It’s hard to develop “screen apnea” on a treadmill desk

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It’s hard to develop “screen apnea” on a treadmill desk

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In a fascinating SmartPlanet interview with Linda Stone the 16-year veteran executive formerly of Apple and Microsoft fame shared very keen insights on her research into the effects of technology on modern-day workers.

“I observed people using technologies –- a computer, iPhone –- and looked at what was happening to their pulse and heart rate variability and what that indicated about their breathing. By early 2008 I came up with the phrases ’email apnea’ and ‘screen apnea’ [which are interchangeable]” says Stone.

“We tend to breath-hold or shallow breathe when we sit at a laptop. The computer becomes animated and we become less animated. Our shoulders and chest cave in, we sit slouched for extended periods of times. And it’s impossible to fully breath in that hunched posture. When you are shallow breathing or breath holding cumulatively day after day, your body goes into a chronic state of fight or flight. You tend to crave carbohydrates and sweet foods because they give you energy to outrun a tiger. Seriously. Our thoughts turn to, ‘I need to get this done! I can’t get this done! Will I get this done?'”

Who among us has not experienced exactly what Stone describes? Well, we pretty much all can relate. Except that those of us who use a treadmill desk may have never before noticed our apparent immunity to developing “screen apnea” while walking. Even at a slow strolling pace of 1 mph walking on a treadmill desk actually helps us to moderate our breathing, possibly why most every treadmill desk user we’ve ever met claims to feel more alert, energized and focused when on their treadmill versus sitting.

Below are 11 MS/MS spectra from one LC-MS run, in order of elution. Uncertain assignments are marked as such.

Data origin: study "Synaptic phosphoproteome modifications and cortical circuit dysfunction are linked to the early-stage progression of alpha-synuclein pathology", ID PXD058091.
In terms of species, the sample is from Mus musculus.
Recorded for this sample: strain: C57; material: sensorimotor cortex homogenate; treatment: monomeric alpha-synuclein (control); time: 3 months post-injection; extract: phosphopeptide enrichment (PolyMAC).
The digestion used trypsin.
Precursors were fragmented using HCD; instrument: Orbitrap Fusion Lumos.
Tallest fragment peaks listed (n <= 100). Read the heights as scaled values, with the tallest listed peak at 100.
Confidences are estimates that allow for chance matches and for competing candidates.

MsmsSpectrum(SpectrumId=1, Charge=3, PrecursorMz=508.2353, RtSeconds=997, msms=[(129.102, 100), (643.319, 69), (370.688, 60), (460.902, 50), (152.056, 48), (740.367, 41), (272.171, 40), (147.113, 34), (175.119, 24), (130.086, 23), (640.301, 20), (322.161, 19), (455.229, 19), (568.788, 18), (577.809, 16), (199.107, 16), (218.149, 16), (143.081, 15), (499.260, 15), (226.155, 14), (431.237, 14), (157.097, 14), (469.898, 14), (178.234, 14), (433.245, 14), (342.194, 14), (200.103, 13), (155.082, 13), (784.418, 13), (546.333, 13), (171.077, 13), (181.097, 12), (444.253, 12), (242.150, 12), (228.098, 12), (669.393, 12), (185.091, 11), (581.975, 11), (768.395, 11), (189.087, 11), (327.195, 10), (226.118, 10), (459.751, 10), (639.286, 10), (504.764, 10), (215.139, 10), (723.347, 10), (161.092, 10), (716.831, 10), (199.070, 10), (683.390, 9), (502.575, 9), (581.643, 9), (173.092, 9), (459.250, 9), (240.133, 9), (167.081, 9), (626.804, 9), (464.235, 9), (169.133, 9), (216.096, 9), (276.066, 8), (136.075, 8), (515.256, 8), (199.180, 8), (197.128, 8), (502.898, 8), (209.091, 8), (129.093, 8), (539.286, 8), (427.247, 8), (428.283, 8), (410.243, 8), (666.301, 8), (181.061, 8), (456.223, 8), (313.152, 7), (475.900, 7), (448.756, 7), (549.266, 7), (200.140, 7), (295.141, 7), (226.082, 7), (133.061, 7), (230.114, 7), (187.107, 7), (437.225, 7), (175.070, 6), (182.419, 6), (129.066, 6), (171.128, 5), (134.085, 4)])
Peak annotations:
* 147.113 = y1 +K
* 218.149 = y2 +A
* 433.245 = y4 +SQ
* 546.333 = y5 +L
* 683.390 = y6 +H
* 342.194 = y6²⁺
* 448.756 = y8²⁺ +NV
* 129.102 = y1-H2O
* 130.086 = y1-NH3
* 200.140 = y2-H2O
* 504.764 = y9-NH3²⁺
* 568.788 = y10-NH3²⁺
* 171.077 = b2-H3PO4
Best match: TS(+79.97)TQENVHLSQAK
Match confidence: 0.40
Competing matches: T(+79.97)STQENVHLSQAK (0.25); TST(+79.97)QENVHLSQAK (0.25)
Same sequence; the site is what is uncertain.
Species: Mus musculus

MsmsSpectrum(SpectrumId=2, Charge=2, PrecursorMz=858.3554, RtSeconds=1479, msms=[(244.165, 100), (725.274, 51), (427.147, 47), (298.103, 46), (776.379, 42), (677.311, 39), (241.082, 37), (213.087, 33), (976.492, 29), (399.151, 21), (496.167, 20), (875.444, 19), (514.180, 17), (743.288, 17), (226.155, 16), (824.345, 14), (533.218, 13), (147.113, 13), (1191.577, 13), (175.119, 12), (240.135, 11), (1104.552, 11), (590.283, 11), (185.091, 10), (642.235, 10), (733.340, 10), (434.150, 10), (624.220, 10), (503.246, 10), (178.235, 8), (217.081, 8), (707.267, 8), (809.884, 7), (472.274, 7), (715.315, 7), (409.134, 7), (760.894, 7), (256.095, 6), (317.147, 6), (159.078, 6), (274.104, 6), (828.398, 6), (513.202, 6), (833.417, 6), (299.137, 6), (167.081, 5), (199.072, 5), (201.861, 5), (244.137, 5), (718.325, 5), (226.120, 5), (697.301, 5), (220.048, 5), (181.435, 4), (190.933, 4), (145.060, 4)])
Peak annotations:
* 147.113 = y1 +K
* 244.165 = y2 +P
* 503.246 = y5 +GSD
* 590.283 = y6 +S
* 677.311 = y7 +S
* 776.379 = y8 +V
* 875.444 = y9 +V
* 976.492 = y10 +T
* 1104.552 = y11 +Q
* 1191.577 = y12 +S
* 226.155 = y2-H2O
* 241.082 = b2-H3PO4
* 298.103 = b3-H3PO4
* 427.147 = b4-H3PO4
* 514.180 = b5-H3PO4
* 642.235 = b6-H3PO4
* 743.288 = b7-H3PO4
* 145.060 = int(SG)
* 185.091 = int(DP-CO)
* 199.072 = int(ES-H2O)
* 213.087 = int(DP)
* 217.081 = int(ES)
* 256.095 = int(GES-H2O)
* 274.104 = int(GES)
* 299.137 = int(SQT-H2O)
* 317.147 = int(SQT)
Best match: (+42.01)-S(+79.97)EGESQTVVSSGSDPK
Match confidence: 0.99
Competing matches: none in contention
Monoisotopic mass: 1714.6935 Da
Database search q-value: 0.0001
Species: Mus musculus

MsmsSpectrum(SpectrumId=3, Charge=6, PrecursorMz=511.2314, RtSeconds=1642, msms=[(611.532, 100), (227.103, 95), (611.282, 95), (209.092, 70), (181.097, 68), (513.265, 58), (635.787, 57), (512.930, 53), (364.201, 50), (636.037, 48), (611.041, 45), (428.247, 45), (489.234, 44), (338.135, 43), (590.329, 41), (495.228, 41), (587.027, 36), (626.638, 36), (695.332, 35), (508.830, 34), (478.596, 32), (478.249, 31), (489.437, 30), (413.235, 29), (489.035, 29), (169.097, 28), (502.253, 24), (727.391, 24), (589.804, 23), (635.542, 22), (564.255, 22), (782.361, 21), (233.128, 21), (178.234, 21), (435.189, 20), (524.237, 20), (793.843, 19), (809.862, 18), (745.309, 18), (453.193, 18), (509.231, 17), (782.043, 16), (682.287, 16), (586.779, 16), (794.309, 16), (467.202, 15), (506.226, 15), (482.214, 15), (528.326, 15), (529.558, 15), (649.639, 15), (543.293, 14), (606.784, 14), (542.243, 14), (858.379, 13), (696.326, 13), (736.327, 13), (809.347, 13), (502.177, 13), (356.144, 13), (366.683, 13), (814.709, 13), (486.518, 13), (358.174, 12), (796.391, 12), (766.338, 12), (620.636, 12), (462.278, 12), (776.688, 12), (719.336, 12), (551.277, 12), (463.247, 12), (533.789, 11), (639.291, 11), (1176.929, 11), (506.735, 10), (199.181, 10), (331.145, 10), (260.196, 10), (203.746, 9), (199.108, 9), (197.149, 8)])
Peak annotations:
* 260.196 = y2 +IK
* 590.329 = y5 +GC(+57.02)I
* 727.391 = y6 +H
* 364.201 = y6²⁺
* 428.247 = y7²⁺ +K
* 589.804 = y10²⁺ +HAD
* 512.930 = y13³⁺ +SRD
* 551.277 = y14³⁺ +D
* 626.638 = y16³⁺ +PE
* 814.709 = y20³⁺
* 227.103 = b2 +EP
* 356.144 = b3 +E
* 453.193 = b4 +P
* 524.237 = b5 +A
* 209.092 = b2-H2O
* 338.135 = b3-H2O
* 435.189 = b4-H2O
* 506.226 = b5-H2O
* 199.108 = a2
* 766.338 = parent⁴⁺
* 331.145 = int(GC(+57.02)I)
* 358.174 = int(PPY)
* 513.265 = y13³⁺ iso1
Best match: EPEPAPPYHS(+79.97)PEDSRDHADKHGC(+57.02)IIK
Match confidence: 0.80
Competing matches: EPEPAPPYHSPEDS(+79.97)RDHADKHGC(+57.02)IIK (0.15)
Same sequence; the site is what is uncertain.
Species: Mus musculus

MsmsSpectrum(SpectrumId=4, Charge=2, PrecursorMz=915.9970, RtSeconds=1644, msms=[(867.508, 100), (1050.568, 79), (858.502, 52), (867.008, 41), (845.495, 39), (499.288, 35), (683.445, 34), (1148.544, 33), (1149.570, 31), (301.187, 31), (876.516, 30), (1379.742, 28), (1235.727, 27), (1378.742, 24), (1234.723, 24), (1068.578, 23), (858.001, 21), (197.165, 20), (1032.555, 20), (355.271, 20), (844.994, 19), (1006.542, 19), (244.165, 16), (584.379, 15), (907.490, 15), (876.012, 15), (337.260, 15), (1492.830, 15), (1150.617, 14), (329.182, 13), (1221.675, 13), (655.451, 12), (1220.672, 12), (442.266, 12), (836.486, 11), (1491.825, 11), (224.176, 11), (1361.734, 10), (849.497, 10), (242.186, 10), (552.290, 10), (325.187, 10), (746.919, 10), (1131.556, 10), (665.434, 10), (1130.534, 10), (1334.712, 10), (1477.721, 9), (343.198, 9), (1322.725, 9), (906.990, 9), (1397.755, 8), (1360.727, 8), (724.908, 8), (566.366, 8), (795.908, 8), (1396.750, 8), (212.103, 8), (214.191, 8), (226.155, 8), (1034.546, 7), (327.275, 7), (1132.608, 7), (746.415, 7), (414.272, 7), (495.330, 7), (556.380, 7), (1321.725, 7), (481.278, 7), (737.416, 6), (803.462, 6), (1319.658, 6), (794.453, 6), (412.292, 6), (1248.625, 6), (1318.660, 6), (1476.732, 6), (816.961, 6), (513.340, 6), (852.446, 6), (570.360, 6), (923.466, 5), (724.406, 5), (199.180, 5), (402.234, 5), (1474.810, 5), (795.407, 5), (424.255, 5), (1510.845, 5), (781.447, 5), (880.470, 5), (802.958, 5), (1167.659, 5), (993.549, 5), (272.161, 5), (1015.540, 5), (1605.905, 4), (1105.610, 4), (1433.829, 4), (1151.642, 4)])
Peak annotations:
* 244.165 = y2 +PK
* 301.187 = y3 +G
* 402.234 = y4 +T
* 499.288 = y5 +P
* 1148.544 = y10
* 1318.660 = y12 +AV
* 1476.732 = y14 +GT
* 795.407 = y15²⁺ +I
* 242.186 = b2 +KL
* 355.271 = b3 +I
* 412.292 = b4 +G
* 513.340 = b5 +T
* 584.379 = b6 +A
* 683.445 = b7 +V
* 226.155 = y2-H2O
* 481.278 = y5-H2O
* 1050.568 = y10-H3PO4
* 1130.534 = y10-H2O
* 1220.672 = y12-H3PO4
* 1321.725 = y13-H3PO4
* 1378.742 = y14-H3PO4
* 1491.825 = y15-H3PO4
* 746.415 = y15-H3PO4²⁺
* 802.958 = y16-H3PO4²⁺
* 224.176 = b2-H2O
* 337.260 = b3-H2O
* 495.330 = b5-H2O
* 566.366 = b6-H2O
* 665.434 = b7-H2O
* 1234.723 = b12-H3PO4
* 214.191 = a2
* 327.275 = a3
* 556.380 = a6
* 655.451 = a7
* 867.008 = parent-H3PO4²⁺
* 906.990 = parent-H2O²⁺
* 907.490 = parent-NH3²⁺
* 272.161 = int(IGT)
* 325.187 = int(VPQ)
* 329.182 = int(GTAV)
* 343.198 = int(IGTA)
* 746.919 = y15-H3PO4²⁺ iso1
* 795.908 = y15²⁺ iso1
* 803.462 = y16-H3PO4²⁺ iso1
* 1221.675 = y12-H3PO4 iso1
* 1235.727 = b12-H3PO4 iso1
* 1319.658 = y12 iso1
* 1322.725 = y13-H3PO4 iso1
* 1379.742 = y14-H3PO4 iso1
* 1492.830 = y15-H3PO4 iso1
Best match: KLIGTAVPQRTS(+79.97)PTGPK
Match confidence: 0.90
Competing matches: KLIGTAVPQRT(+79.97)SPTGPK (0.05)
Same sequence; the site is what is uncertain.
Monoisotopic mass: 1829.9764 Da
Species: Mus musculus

The positive effects of this breathing moderation last for a good while after we finish walking, too, reducing our susceptibility to “screen apnea” when we’re back at our “sitstations.”

Stone continues, “There’s another piece about the physiology of technology that hasn’t been talked about much to date. The effect sitting at computers has on our lymphatic system. Lymph is pumped through our bodies with the movement of our feet and calf muscles. All this sitting is making it difficult for our bodies to do what it needs to do for natural detoxification.”

If ever there was an indisputable health benefit for working while walking this is it. Walking slowly – even more than standing – helps to increase blood circulation and boost the performance of our lymphatic system. Add that to the long list of health benefits you’ve already noted to your friends and colleagues who ask you about your treadmill desk.